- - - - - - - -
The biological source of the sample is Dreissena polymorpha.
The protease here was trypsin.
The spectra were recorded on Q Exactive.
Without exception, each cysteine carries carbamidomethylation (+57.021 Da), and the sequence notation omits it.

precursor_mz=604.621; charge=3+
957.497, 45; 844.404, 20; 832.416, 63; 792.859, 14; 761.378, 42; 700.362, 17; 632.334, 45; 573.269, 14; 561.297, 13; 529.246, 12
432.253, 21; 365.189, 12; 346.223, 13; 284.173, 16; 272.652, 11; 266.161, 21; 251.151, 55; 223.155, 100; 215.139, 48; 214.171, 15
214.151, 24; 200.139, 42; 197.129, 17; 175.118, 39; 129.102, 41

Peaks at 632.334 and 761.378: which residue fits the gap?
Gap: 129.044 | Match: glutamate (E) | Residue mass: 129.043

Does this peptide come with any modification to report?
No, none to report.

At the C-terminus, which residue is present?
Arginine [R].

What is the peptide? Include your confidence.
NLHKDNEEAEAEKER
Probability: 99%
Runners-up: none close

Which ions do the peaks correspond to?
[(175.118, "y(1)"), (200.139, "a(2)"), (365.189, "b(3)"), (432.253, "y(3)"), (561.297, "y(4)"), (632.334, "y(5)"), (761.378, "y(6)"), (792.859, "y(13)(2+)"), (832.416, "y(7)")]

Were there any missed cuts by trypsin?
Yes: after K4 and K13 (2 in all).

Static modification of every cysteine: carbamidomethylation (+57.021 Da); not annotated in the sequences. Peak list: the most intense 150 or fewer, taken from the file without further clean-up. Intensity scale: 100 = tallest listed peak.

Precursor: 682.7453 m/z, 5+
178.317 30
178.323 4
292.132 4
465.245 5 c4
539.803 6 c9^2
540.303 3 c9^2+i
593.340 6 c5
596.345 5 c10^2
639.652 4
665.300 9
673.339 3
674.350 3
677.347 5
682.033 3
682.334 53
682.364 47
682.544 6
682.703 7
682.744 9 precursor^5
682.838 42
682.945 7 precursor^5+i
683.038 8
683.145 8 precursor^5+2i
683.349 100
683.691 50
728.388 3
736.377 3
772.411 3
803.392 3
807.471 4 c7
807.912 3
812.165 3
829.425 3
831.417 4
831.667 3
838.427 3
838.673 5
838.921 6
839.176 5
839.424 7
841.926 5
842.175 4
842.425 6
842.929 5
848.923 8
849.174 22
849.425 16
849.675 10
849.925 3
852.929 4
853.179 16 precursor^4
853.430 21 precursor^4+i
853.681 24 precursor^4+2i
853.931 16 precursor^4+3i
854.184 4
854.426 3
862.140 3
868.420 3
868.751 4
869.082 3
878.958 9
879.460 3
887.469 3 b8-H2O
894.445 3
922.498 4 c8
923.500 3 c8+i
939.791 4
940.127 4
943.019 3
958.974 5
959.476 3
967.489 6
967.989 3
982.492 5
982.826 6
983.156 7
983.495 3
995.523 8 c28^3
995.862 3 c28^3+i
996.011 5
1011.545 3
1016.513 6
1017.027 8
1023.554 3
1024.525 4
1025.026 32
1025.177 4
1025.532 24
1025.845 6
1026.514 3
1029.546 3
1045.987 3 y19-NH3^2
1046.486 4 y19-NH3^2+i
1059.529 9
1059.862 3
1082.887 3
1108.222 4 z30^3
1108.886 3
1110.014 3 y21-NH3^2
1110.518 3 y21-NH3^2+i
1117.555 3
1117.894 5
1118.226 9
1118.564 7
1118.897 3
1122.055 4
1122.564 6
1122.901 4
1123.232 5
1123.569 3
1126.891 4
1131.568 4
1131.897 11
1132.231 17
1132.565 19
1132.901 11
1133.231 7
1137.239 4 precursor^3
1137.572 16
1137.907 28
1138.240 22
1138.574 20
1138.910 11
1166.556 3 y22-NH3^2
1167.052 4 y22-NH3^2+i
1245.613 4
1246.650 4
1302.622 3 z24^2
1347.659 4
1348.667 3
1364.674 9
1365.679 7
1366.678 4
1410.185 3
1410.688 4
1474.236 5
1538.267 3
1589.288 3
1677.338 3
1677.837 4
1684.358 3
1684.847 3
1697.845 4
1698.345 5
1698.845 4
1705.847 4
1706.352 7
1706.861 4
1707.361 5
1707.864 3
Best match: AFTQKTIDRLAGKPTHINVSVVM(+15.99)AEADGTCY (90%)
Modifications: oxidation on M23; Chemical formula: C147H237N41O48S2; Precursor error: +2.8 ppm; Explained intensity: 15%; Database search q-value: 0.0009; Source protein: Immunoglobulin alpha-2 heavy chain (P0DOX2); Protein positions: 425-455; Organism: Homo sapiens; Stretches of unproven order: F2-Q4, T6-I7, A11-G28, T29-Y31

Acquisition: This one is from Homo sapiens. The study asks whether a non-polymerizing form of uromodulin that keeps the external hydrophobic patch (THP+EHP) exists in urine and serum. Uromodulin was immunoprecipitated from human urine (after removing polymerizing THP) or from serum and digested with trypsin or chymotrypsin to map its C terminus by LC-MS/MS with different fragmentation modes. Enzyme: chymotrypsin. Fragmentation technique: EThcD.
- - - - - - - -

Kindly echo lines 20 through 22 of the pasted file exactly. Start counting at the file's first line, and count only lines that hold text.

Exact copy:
[(175.118, "y(1)"), (200.139, "a(2)"), (365.189, "b(3)"), (432.253, "y(3)"), (561.297, "y(4)"), (632.334, "y(5)"), (761.378, "y(6)"), (792.859, "y(13)(2+)"), (832.416, "y(7)")]

Were there any missed cuts by trypsin?
Yes: after K4 and K13 (2 in all).